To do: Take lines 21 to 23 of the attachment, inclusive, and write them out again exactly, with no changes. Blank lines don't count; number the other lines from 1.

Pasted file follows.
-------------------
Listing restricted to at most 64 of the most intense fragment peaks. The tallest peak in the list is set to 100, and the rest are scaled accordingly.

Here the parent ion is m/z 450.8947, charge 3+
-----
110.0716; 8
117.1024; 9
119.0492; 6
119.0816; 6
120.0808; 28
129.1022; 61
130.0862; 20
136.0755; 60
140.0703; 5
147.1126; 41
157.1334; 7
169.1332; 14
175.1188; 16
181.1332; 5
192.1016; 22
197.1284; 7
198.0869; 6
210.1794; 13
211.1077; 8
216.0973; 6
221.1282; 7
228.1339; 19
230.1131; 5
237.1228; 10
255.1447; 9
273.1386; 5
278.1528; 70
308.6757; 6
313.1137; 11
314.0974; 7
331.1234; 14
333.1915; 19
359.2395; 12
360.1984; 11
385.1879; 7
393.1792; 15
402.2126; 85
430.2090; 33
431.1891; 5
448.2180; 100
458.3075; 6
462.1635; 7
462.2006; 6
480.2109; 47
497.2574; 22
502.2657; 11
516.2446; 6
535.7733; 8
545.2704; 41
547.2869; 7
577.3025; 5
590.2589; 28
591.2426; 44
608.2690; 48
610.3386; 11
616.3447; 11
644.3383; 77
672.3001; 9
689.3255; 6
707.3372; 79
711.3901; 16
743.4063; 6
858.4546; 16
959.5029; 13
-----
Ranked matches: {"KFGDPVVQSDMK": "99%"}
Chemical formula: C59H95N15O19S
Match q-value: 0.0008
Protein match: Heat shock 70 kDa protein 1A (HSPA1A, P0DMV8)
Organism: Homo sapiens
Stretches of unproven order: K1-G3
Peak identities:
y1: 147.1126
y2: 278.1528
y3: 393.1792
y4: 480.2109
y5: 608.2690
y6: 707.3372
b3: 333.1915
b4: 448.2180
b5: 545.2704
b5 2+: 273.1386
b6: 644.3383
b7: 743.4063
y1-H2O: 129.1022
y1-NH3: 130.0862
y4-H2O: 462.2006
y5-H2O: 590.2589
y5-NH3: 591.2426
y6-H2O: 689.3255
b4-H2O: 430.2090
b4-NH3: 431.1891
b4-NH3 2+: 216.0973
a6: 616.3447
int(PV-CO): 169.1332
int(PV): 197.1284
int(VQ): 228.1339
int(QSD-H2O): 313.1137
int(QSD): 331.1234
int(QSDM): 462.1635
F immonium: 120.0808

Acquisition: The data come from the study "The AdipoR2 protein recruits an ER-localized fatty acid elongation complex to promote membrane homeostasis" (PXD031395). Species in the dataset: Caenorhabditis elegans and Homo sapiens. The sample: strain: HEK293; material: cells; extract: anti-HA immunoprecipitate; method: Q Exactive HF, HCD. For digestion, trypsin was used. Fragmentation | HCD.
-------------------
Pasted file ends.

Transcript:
210.1794; 13
211.1077; 8
216.0973; 6